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NY Health Information Exchange Strives to Mitigate Childhood Obesity

A NY regional health information exchange developed a public health tool that focuses on childhood obesity and utilizes social determinants of health.

Rochester RHIO, a New York-based regional health information exchange (HIE), and its local partners developed a childhood obesity tool to boost public health and aid communities where childhood obesity is most prevalent, according to an emailed press release.

Nineteen percent of children residing in the Finger Lakes Region are at or above the 95th percentile of childhood obesity, according to the most recent Community Health Indicators Report. Furthermore, the childhood obesity rate in that region ranges from 17 percent to 26 percent.

The tool leverages data from Rochester RHIO for local health initiatives to shape future investment. Healthcare organizations and individuals can utilize the tool to analyze and evaluate regional social determinants of health (SDOH) data and health outcomes.

The data also includes adult obesity, diabetes, high blood pressure, and smoking statistics from the Rochester RHIO region in customizable maps and reports. Individual patient data is not available to the readers or research teams, the HIE noted.

“The ability to use electronic medical records for improving public health is a game changer, and our region is among the best in the United States at doing so,” Jill Eisenstein, RHIO president and chief executive officer, said in a statement.

“Health professionals know that being overweight in youth and adolescence can lead to significant problems in adulthood. Having access to this childhood obesity data is invaluable to help drive short- and long-term health improvement and reduce care, nutrition and other inequities,” Eisenstein continued.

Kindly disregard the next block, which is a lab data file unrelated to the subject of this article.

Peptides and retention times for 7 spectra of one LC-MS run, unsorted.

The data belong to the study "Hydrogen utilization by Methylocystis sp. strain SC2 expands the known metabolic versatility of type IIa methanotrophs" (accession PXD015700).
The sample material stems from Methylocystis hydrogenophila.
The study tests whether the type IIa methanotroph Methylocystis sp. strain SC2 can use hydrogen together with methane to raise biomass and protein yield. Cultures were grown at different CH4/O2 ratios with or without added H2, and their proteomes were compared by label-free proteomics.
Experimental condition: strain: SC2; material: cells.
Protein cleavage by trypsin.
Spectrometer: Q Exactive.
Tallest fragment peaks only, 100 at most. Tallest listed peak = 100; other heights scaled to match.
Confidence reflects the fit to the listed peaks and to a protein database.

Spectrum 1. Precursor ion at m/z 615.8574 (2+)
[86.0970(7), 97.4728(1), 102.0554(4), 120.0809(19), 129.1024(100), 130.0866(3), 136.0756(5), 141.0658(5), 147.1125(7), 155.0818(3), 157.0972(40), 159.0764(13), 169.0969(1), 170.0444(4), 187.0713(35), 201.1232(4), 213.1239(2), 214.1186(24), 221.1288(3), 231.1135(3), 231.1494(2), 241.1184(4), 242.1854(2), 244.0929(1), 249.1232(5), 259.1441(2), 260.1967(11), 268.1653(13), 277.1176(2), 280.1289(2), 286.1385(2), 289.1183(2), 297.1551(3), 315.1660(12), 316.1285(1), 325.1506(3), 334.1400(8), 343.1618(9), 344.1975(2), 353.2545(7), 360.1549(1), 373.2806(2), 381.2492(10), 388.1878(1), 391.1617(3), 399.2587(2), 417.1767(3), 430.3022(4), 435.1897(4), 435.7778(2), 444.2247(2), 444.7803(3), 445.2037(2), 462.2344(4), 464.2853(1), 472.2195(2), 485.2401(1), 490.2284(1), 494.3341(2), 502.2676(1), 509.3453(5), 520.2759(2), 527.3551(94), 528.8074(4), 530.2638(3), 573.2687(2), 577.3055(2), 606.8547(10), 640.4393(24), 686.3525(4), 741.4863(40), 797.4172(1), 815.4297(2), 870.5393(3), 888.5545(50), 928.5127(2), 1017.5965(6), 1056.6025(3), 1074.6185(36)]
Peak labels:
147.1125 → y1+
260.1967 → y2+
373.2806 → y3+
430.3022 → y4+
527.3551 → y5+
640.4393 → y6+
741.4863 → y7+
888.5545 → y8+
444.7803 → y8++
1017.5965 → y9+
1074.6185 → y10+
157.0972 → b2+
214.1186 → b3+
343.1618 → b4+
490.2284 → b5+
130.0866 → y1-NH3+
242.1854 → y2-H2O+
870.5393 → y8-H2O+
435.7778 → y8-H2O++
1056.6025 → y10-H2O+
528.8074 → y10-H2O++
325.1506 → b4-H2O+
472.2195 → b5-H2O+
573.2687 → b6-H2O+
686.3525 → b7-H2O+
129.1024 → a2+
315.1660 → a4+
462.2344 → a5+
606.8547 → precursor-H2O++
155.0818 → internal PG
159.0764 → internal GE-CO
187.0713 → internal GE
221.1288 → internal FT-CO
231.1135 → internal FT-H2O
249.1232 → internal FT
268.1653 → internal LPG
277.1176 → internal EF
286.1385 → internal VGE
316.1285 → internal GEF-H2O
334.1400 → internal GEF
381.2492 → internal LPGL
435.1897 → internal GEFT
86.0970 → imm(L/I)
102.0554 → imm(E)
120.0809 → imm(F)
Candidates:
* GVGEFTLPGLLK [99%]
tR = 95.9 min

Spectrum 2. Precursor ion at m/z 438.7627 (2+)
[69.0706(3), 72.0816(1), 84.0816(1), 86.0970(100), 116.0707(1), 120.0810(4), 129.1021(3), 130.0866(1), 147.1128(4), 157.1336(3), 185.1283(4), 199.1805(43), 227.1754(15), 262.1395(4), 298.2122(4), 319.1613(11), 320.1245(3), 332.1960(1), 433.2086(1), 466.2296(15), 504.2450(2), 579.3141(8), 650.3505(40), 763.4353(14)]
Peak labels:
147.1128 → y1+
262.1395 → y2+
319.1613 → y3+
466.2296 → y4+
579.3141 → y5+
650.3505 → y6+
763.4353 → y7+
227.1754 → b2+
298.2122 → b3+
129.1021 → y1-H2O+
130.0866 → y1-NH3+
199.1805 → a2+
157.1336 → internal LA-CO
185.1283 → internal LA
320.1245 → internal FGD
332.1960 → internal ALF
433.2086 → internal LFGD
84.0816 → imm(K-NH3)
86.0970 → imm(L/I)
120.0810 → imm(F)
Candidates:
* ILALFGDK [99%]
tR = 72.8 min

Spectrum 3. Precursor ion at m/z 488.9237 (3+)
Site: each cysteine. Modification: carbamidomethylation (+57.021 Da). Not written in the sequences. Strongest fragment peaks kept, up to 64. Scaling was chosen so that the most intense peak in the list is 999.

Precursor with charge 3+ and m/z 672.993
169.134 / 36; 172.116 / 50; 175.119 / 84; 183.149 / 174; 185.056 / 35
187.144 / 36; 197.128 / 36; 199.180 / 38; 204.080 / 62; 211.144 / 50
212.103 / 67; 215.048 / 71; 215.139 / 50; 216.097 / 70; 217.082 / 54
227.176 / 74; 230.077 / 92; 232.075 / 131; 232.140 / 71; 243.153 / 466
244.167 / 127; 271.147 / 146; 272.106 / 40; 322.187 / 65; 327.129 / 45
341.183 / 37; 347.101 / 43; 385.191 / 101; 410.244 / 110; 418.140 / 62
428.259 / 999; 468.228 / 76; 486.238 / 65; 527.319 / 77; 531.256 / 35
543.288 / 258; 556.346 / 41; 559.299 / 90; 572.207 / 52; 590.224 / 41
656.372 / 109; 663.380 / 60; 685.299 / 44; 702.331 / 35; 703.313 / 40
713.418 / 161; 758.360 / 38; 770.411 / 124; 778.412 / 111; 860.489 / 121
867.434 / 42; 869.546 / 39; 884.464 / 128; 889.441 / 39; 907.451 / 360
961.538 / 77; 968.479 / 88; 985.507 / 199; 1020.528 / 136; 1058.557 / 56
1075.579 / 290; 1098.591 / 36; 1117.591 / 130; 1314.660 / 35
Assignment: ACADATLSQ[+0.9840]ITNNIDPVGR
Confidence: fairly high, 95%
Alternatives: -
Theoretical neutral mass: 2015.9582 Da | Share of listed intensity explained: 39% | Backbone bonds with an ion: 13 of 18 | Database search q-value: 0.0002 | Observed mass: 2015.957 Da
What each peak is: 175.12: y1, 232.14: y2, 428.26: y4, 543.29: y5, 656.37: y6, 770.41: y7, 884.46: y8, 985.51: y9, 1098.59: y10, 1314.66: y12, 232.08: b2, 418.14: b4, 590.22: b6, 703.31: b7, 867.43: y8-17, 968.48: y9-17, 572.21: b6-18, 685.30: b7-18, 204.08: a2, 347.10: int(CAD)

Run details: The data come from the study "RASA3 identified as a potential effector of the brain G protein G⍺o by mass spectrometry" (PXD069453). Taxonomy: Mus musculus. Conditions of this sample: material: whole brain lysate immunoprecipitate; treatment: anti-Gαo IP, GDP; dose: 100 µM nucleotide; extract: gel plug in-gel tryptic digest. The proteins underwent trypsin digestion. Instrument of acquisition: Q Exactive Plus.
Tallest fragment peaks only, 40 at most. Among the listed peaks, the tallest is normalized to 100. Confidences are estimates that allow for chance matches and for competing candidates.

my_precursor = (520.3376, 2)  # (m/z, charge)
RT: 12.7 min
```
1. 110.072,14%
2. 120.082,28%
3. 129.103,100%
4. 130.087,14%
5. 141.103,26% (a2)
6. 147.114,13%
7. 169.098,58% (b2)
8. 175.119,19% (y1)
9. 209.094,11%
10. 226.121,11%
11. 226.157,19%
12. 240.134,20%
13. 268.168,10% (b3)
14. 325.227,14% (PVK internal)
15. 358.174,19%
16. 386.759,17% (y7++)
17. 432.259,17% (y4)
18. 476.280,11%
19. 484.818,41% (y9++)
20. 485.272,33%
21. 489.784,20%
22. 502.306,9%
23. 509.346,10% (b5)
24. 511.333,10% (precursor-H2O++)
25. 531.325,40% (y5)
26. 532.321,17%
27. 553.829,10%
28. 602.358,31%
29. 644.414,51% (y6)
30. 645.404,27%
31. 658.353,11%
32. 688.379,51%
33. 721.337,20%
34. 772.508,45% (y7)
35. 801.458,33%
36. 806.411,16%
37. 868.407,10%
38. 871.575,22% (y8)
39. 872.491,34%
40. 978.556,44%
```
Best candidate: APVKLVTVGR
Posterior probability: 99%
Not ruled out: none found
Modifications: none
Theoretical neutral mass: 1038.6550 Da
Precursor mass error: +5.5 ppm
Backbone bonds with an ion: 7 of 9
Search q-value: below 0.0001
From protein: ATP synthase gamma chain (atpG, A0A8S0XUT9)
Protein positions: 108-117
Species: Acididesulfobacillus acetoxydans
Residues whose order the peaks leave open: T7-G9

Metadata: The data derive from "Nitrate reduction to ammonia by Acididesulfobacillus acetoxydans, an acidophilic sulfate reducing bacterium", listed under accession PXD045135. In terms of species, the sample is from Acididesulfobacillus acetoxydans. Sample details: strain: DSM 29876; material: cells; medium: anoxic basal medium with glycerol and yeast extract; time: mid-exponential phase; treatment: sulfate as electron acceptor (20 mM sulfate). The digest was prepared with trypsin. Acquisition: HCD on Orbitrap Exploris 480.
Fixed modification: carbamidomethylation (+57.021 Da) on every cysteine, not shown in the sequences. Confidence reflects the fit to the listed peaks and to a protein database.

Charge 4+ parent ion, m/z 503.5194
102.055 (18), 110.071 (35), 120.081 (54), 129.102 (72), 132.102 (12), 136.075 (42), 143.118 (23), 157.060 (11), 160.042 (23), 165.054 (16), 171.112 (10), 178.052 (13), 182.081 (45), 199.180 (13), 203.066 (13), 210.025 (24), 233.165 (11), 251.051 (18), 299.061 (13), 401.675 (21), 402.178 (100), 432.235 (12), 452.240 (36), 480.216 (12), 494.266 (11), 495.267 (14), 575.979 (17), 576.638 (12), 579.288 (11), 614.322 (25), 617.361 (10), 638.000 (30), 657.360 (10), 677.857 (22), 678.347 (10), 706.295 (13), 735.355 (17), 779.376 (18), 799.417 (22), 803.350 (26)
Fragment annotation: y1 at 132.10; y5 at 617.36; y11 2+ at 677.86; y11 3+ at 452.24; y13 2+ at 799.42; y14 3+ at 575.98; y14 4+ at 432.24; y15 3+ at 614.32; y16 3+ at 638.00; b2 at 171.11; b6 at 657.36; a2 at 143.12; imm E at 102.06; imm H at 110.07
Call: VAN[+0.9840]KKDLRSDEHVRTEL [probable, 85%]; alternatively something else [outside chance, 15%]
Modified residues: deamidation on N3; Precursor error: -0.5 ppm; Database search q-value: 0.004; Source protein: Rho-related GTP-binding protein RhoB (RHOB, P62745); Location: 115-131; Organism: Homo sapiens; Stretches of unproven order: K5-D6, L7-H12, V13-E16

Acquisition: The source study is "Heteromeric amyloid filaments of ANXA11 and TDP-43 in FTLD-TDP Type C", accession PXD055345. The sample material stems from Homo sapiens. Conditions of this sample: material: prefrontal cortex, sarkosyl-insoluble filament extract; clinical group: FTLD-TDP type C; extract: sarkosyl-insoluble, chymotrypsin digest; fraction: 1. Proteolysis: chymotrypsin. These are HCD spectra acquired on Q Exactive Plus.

Rochester RHIO is one of the eight qualified entities (QEs) that make up SHIN-NY. Health organizations can exchange patient health data such as medications, lab test results, care plans, procedures, and other key health information through RHIO’s service. Providers can offer a comprehensive view of patient health, spanning multiple care settings, facilities, and care teams.

Rochester RHIO also connects thousands of providers and healthcare organizations in the Finger Lakes area. This connection allows providers to view patient data in real-time.

“A family’s ability to support healthy weight for children is inextricably linked to social determinants of health: do they have access to fresh fruits and vegetables, are there safe places to play in the neighborhood, do work schedules allow for home cooked meals and time to eat together,” said Dina Faticone, director of community health and engagement at Common Ground Health.

“These childhood obesity measures will help us identify populations that are struggling, give us the hard data needed to drive public investment, and allow the region to track progress.”

Healthcare experts across the country are looking to utilize health IT and data exchange to put a lid on the nation’s obesity problem.

University of Rhode Island researchers recommended health systems integrate a dietary screening tool into all EHRs.

The study authors said healthcare teams do not always address diet quality during patient visits. The research team identified a lack of training and knowledge on the topic, a lack of time spent discussing nutrition during appointments, and a lack of integrated nutritional services in the EHR as barriers to diet-related conversations.

The study authors said an effective diet screening tool should include an evidence-based approach, the total dietary pattern, speed and efficiency, actionable steps to support patients, and the ability to track and monitor dietary change in real-time.

Although the research team did not recommend one specific tool, the group said clinicians, health IT specialists, dieticians, and lifestyle experts should come together to choose a specific one that fits their respective organization's EHR system and area.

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